This would seem to break our lengthy streak of always missing out on the cool stuff, except, you know, it’s Ted Nugent.  First, we don’t like his music.  Second, the dude hasn’t been relevant since 1977, as confirmed by the fact that he’s playing bar gigs in Lexington, Michigan, (population 1,180), on a Monday night.  Third, we have no interest in joining Michigan militia types on an FBI watch list.  So no, we didn’t go.

We also didn’t join the kiteboarders who came out to enjoy the wind that whipped up the waves that we didn’t enjoy.

We actually wanted to join the kiteboarders, but quickly remembered that we have no kites.  Or boards.  Or wetsuits.  Or core strength.

Anyway, we enjoyed a fun chat with Bruce and Jan—Michiganders aboard Family Times—who kindly shared their anti-spider secrets and their anti-spider spray with us.  Bruce follows the blog so knew we were coming and waited on the dock to help us in.  Which was quite handy in the perpendicular wind that threatened to overpower our thrusters.  Very nice folks.

Tuesday sucked for kiteboarders.  Which was great for us, and frankly, it’s all about us, so we got in a decently-nice run up to Harbor Beach. What a difference a day makes, indeed.   Bruce’s advice for avoiding fish nets was spot on.  We didn’t see a one.

The entrance to Harbor Beach harbor is marked by a lighthouse that has been lighthousing since 1885.  That makes it nearly as old as Ted Nugent, and, given the advent of electronic navigation tools, nearly as useless.  Regardless, we’d put it in the top tier on our list of picturesque lighthouses.

Harbor Beach is a bit hardscrabble, with essentially one place to eat on a Tuesday afternoon.

At 3:30, the bar part of the bar & grill was filled with folks who were “born to ride,” if their shirts are to be trusted.  There’s absolutely nothing wrong with any of that, of course, but it really isn’t our vibe.  Plus, we’re pretty sure those good folks would sneer at pickleball and Dana’s Acura MDX.  The hike to and from town, however, was as pretty as the dockmaster described it.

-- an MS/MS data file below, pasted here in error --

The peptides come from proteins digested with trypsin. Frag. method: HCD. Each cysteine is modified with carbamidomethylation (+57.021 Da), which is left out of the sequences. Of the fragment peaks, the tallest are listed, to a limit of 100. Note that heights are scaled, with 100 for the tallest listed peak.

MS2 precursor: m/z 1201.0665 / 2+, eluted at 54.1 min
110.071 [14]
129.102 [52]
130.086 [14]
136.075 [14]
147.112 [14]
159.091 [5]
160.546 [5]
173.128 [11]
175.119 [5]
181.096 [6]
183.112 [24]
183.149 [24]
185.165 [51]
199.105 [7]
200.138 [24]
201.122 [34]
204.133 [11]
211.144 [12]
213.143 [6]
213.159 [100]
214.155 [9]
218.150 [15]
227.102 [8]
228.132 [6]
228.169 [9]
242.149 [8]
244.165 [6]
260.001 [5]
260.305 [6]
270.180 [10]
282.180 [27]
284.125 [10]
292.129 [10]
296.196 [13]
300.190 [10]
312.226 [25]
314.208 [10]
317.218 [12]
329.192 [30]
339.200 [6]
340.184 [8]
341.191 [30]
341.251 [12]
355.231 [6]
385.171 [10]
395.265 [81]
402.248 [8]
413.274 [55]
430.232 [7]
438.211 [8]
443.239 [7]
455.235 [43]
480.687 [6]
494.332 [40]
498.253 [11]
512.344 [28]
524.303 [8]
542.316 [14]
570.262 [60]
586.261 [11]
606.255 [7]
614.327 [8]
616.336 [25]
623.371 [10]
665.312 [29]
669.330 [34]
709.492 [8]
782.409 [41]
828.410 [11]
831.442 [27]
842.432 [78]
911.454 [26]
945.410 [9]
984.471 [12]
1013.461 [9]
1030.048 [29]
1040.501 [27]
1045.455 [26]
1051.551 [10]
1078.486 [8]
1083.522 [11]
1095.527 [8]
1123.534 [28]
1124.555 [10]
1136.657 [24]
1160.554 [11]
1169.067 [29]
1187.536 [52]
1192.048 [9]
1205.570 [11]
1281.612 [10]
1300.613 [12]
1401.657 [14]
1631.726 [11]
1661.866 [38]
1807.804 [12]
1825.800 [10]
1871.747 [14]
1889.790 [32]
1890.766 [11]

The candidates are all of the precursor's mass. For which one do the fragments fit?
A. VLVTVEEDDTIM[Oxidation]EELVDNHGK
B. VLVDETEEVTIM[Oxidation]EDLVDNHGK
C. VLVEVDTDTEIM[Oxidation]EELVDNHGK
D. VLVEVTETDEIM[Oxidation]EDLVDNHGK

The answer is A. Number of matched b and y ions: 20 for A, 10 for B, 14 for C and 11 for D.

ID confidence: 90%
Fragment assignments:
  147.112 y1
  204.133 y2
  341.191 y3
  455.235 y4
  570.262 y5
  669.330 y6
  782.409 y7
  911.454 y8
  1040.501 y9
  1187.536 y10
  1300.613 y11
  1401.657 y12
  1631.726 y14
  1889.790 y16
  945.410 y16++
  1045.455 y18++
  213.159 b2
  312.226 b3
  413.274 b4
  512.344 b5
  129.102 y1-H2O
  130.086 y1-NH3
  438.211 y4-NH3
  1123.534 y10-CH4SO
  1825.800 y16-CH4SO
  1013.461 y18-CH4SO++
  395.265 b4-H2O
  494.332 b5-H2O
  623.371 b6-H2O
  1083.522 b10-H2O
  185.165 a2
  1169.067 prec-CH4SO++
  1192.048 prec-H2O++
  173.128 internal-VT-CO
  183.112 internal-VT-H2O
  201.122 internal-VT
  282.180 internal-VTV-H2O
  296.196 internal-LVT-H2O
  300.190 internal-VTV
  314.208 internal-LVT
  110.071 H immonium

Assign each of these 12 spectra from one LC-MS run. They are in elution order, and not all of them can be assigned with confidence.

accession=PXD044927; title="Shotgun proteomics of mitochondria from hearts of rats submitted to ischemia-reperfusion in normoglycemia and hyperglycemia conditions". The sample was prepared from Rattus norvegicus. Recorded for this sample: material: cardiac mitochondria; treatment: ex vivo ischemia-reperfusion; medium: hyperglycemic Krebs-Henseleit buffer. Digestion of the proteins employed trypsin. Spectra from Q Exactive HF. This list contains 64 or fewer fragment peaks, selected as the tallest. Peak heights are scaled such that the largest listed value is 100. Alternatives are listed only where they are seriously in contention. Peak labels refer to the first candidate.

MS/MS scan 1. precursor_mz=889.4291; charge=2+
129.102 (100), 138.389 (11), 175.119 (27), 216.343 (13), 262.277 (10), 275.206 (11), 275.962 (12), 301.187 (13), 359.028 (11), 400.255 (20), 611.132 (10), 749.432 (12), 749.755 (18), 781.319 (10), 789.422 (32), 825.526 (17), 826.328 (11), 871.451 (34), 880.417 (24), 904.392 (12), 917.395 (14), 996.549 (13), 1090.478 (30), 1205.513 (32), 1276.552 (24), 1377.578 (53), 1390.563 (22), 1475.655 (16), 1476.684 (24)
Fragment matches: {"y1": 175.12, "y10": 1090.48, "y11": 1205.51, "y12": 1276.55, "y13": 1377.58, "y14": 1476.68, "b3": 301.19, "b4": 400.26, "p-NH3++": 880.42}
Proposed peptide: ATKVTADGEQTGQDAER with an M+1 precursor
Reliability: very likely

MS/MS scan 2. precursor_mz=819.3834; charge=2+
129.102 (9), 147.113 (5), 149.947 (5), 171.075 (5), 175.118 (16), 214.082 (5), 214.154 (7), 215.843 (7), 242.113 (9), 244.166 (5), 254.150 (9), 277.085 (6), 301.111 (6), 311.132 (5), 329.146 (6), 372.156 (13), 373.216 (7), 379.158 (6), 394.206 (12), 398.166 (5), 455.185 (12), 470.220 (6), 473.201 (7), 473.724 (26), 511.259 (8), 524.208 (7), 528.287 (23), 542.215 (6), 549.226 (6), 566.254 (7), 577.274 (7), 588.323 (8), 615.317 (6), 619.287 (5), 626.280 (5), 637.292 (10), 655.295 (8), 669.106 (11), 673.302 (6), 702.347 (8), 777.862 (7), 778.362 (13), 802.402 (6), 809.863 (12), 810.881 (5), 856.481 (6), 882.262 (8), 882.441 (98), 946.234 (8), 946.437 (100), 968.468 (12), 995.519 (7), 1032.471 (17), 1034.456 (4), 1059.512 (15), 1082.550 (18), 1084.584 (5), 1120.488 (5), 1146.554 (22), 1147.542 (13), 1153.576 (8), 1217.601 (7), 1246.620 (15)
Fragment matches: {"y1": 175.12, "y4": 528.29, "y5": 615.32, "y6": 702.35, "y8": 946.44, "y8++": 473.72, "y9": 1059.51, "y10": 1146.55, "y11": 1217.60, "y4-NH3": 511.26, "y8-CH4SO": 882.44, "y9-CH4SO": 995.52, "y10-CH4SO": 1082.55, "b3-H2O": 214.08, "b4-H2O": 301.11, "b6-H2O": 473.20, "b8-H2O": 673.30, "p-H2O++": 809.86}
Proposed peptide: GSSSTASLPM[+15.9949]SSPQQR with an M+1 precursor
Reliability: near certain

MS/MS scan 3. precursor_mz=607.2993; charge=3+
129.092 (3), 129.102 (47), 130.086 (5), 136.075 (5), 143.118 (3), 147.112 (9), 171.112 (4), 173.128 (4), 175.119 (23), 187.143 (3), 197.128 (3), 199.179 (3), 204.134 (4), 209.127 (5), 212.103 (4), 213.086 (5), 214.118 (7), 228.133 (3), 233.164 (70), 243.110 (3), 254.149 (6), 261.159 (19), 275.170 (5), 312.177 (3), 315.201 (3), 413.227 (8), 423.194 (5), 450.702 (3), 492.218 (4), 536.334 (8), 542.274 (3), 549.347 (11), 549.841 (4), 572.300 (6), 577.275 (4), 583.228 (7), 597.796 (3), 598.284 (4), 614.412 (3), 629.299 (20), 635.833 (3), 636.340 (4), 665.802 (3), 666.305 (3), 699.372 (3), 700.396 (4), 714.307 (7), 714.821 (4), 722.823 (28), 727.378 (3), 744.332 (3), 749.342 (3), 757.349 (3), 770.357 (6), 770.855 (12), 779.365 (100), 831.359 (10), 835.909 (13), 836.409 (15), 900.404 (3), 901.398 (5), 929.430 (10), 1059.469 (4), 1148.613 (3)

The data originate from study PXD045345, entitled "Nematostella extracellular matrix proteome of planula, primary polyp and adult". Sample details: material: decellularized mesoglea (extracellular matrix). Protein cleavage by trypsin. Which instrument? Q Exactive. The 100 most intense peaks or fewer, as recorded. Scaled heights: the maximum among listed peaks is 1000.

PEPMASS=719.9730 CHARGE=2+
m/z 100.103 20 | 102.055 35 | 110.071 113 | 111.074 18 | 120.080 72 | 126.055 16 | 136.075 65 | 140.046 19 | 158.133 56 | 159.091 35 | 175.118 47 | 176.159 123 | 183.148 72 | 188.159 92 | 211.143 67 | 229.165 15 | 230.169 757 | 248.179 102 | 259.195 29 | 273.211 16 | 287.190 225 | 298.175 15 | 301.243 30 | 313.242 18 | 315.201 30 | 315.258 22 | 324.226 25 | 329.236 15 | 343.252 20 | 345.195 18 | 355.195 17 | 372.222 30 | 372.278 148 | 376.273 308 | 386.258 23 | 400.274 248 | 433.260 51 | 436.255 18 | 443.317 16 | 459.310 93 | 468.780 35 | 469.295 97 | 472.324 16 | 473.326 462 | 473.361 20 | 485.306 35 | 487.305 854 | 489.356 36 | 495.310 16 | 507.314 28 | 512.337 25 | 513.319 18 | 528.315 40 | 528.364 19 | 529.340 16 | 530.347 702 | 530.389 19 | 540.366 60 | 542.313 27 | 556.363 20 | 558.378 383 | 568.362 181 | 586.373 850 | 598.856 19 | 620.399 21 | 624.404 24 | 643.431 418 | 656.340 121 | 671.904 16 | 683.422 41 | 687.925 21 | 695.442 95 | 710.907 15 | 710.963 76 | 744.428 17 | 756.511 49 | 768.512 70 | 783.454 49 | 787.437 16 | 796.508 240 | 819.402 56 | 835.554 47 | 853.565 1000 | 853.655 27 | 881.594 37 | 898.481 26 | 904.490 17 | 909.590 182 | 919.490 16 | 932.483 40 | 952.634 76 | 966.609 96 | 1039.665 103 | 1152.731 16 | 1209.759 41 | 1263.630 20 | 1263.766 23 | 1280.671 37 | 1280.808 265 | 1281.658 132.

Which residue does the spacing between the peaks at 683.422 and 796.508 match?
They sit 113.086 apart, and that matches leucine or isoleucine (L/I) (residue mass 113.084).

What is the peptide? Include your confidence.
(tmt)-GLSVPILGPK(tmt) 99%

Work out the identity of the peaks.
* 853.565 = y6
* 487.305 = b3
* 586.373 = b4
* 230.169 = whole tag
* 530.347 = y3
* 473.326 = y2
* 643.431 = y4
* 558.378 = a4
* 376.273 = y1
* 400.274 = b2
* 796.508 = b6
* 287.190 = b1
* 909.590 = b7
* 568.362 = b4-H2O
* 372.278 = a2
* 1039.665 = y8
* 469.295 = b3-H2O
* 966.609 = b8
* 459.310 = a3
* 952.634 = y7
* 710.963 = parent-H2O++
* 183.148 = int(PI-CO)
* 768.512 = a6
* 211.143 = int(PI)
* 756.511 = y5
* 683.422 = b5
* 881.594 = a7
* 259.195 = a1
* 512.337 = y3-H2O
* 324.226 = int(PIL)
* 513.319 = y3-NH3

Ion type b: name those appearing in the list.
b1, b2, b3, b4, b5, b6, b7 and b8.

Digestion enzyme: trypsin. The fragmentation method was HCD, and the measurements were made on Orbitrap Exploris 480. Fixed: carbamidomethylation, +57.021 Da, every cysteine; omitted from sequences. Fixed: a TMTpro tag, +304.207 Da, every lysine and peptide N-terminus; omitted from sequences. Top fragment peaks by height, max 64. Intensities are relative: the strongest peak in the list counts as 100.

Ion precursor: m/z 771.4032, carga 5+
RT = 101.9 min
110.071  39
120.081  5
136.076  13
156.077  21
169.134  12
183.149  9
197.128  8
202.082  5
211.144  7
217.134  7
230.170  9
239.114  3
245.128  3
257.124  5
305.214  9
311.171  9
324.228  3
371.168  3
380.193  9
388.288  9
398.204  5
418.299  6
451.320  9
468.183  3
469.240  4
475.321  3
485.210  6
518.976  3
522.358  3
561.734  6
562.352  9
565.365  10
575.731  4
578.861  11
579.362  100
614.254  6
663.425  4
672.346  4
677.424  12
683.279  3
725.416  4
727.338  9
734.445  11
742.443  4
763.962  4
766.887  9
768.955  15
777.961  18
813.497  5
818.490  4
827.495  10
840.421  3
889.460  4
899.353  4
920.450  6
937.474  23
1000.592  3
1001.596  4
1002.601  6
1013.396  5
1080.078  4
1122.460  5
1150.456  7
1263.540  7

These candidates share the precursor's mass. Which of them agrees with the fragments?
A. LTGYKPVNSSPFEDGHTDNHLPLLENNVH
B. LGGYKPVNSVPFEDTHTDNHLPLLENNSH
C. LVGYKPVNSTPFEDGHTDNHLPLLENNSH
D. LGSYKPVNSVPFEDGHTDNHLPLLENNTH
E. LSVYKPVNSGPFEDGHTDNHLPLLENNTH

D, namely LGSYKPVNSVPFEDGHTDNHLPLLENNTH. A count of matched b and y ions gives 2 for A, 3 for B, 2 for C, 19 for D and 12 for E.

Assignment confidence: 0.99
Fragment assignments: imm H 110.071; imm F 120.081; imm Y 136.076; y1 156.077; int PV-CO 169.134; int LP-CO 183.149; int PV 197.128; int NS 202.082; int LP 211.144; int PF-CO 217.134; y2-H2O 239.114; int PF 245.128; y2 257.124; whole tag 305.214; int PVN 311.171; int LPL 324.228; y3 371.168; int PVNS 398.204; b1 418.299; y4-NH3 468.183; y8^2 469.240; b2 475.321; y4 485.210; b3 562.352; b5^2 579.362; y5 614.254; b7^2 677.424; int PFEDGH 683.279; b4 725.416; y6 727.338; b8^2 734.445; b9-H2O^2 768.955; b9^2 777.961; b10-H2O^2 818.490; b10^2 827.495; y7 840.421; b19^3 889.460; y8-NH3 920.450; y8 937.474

Apart from the lighthouse, Harbor Beach’s only attraction seems to be Grice House, a small local-artifact museum that was closed.

The brick portion is one of the few structures in these parts that survived the “Thumb Fire” of 1881.  That cataclysm—which we’d never heard of until we started researching Grice House—burned over a million acres of Michigan’s “thumb” in just one day.  Hence the name “Thumb Fire.”  Duh.  The following day smoke from the fire blanketed New England, leading the more fervent in those states to proclaim the arrival of Armageddon.

That sums up our report on Harbor Beach.  Except we also had a most excellent time aboard Dutch Treat with Kevin and Pam and Bentley.

Wednesday brought an early morning, because Wednesday also brought a long day.  Fortunately it was the best of our small sampling of Lake Huron this year.

Heck, for a good part of it we even forgot to activate the stabilizers.

Most of the route was spent crossing Saginaw Bay.  If Saginaw Bay sounds familiar, it’s probably because that’s where the great Lefty Frizzell grew up in a house and loved a rich girl and then duped his greedy fool of a father-in-law into buying a worthless claim on cold, cold ground in Alaska.

People talk about crossing Saginaw Bay in the same trembling way people talk about crossing the Albemarle Sound and the Bay of Chaleur.  Meh.  Our luck held the whole way.

Eight hours of smooth cruising got us past the thumb and past the bay.

As evidence of how slow we travel, a bat sized us up and then stuck a landing on the starboard pilothouse doorjamb some ten miles from shore.  Dana insisted on a port tie in Harrisville so as to not disturb the little freeloader.  We  counted on him paying us back by gorging on the spiders and midges his presence prevented us from hosing off.

But he mostly just hung there upside down until we decided to have a marina guy take us and Dutch Treat to the only restaurant in this town of four hundred people and it looked like rain so we needed to close the door so we shooed him off and when we got back he was gone.  Apart from all that excitement and chatting with Loopers Darin and Susan—who live aboard Sea Gem—our Harrisville stop wasn’t much noteworthy.  In fact, We didn’t take a single picture to remind us of the place until we were heading out.

Next stop, Alpena Marina.  Mostly we stopped at Alpena Marina because Dana enjoys saying “Alpena Marina.”  And if we’re going to be someplace for two days because of forecasted weather, we might as well be someplace with a name that makes Dana giggle.

Alpena is at the edge of Thunder Bay.  Michigan, not Ontario.  And it turns out we were lucky to make it in safely, and will be even more lucky to make it out safely.  Because the cool shipwreck exhibits at the maritime museum suggest that about half the boats that travel around here, sink around here.  Heck, there are so many well-preserved shipwrecks that they actually created the Thunder Bay National Marine Sanctuary to protect them from looters.

The museum is loaded with tidbits and artifacts, some of which were repossessed from said looters.  Very cool museum.

Just to confirm the perils of our chosen path, the museum even offers glass-bottom boat tours to see sunken boats.  Which means there are a bunch of them.  And means they’re in very shallow water.